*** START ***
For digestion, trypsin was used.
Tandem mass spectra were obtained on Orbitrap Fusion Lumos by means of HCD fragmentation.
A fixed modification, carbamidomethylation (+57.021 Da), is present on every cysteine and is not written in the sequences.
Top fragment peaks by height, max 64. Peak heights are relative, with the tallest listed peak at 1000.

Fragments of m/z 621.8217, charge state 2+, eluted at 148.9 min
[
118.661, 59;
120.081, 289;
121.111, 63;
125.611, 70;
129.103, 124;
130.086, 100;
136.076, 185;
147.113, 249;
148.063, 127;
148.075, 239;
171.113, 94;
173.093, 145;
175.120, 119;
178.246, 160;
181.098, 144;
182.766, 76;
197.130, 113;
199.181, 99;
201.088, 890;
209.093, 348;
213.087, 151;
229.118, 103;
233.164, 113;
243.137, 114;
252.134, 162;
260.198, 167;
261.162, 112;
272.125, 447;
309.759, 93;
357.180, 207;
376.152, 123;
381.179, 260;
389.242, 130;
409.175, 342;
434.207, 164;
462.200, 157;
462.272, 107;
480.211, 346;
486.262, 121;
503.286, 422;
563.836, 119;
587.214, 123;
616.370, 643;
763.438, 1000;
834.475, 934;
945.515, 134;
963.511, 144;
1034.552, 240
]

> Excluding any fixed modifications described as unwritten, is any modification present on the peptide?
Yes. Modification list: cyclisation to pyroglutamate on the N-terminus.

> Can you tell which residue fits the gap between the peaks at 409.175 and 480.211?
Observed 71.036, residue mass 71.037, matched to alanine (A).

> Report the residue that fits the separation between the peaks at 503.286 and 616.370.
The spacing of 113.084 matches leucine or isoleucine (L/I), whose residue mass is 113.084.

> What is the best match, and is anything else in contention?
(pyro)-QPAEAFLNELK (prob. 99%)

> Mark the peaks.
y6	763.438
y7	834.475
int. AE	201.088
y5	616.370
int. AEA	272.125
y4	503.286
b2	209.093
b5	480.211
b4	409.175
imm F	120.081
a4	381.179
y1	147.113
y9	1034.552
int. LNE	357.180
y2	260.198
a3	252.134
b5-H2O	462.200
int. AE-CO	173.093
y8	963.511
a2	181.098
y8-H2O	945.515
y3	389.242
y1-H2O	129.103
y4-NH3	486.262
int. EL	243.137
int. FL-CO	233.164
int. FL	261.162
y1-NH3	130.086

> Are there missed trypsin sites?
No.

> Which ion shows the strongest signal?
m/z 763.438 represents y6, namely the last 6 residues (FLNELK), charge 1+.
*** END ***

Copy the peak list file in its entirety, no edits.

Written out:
For digestion, trypsin was used.
Tandem mass spectra were obtained on Orbitrap Fusion Lumos by means of HCD fragmentation.
A fixed modification, carbamidomethylation (+57.021 Da), is present on every cysteine and is not written in the sequences.
Top fragment peaks by height, max 64. Peak heights are relative, with the tallest listed peak at 1000.

Fragments of m/z 621.8217, charge state 2+, eluted at 148.9 min
[
118.661, 59;
120.081, 289;
121.111, 63;
125.611, 70;
129.103, 124;
130.086, 100;
136.076, 185;
147.113, 249;
148.063, 127;
148.075, 239;
171.113, 94;
173.093, 145;
175.120, 119;
178.246, 160;
181.098, 144;
182.766, 76;
197.130, 113;
199.181, 99;
201.088, 890;
209.093, 348;
213.087, 151;
229.118, 103;
233.164, 113;
243.137, 114;
252.134, 162;
260.198, 167;
261.162, 112;
272.125, 447;
309.759, 93;
357.180, 207;
376.152, 123;
381.179, 260;
389.242, 130;
409.175, 342;
434.207, 164;
462.200, 157;
462.272, 107;
480.211, 346;
486.262, 121;
503.286, 422;
563.836, 119;
587.214, 123;
616.370, 643;
763.438, 1000;
834.475, 934;
945.515, 134;
963.511, 144;
1034.552, 240
]

> Excluding any fixed modifications described as unwritten, is any modification present on the peptide?
Yes. Modification list: cyclisation to pyroglutamate on the N-terminus.

> Can you tell which residue fits the gap between the peaks at 409.175 and 480.211?
Observed 71.036, residue mass 71.037, matched to alanine (A).

> Report the residue that fits the separation between the peaks at 503.286 and 616.370.
The spacing of 113.084 matches leucine or isoleucine (L/I), whose residue mass is 113.084.

> What is the best match, and is anything else in contention?
(pyro)-QPAEAFLNELK (prob. 99%)

> Mark the peaks.
y6	763.438
y7	834.475
int. AE	201.088
y5	616.370
int. AEA	272.125
y4	503.286
b2	209.093
b5	480.211
b4	409.175
imm F	120.081
a4	381.179
y1	147.113
y9	1034.552
int. LNE	357.180
y2	260.198
a3	252.134
b5-H2O	462.200
int. AE-CO	173.093
y8	963.511
a2	181.098
y8-H2O	945.515
y3	389.242
y1-H2O	129.103
y4-NH3	486.262
int. EL	243.137
int. FL-CO	233.164
int. FL	261.162
y1-NH3	130.086

> Are there missed trypsin sites?
No.

> Which ion shows the strongest signal?
m/z 763.438 represents y6, namely the last 6 residues (FLNELK), charge 1+.